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Genetic variation in susceptibility of maize to Rhizoctonia solani (AG 2-2IIIB) - symptoms and damage under field conditions in Germany

  • Autor/in: Buddemeyer, J., B. Pfähler, J. Petersen, B. Märländer
  • Jahr: 2004
  • Zeitschrift: Z. PflKrankh. PflSchutz 111
  • Seite/n: 521-533
  • Stichworte: Rhizoctonia solani maize crown and brace root rot Rhizoctonia index

Abstract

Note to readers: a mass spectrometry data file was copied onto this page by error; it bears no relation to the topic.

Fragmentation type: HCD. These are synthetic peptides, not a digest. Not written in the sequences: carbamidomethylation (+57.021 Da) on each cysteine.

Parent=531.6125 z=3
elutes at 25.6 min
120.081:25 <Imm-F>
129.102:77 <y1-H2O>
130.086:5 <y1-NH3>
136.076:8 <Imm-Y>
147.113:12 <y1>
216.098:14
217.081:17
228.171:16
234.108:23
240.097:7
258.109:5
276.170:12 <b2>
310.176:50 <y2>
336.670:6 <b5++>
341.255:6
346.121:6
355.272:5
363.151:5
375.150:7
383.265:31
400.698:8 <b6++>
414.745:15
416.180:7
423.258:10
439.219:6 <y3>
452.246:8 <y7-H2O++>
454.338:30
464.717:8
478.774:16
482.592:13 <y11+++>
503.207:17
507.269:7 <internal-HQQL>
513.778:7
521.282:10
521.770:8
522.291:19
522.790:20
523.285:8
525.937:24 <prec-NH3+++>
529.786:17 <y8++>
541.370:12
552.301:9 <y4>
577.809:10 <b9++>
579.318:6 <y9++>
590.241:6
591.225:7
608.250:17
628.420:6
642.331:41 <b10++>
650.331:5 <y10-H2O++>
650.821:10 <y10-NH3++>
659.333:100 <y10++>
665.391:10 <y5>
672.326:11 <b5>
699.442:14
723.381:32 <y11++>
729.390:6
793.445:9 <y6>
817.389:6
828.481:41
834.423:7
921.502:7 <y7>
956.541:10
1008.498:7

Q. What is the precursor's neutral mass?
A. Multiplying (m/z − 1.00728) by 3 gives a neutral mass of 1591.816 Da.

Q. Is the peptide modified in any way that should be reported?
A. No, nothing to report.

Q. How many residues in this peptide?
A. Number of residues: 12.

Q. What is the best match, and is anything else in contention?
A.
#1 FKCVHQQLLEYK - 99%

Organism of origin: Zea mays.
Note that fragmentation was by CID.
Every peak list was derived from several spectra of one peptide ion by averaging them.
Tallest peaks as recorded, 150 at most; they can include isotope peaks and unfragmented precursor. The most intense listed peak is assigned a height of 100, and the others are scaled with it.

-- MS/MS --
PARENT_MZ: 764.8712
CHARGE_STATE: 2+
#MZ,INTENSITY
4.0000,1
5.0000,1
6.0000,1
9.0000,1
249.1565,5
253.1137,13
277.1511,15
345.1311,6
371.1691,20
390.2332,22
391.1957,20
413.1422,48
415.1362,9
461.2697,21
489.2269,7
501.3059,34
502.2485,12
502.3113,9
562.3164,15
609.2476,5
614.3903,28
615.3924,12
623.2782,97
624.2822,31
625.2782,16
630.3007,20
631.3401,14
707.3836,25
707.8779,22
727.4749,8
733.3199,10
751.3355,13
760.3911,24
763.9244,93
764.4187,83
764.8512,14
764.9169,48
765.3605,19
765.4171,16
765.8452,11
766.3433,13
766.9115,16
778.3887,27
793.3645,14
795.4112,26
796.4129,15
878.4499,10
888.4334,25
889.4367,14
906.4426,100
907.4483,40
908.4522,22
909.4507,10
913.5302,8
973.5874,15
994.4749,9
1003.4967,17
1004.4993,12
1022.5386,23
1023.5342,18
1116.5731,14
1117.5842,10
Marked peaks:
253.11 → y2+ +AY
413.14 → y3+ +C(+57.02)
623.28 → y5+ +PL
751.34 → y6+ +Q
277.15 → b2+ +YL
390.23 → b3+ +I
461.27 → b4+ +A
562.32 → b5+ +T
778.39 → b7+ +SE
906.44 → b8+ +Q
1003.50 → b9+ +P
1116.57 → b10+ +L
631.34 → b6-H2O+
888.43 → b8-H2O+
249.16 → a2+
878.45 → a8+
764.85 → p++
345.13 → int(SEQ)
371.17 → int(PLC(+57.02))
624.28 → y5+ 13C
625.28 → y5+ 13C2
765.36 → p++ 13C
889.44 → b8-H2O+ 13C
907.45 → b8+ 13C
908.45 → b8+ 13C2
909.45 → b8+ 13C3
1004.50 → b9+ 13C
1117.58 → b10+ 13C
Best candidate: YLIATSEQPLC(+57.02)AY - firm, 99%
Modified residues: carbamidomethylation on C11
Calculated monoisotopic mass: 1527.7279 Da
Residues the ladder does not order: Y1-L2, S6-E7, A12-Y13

In Germany, an economic production of sugar beet is increasingly limited by the soil-borne fungus R. solani, anastomosis group (AG) 2-2IIIB, which causes sugar beet root and crown rot. The occurrence of R. solani is influenced by environmental conditions. The main areas of Rhizoctonia root rot incidence are characterized by crop rotations with sugar beet and maize. Moreover, the severity of sugar beet root and crown rot is related to the frequency of sugar beet and maize in crop rotations. Sugar beet root and crown rot occurs at a disproportional high frequency on farms with a high cropping frequency of both host plants. Since 2001, patch-wise lodging in maize has been reported, but causes to date were unknown. The study reported here was conducted to investigate the damage that AG 2-2IIIB caused to maize under German growing conditions. Rhizoctonia–induced symptoms were described and a variation in Rhizoctonia susceptibility of different maize cultivars was investigated. Therefore, in greenhouse and field trials, maize cultivars were infected with R. solani AG 2-2IIIB isolated from sugar beet. Inoculation of maize with R. solani caused round to elliptical, yellow to brown or black lesions partly with dry lesions or strangling of crown and brace roots. Depending on the disease severity, crown roots were completely rotten and affected plants lodged. Some heavily infected plants expressed small medallion lesions on the shoot. A nine-class root disease index was developed to describe the disease severity on crown roots and shoot basis of maize. Shoot fresh matter and grain yield of infested plants compared to healthy plants were reduced up to 37 and 12 %, respectively. Significant differences in susceptibility of cultivars to the pathogen were observed. The results show that R. solani AG 2-2IIIB caused crown and brace root rot of maize under German growing conditions. Differences in sensitivity of maize hybrids to the pathogen can quickly and reliably be determined by assessing the amount of damaged crown and brace roots with the index described in this study.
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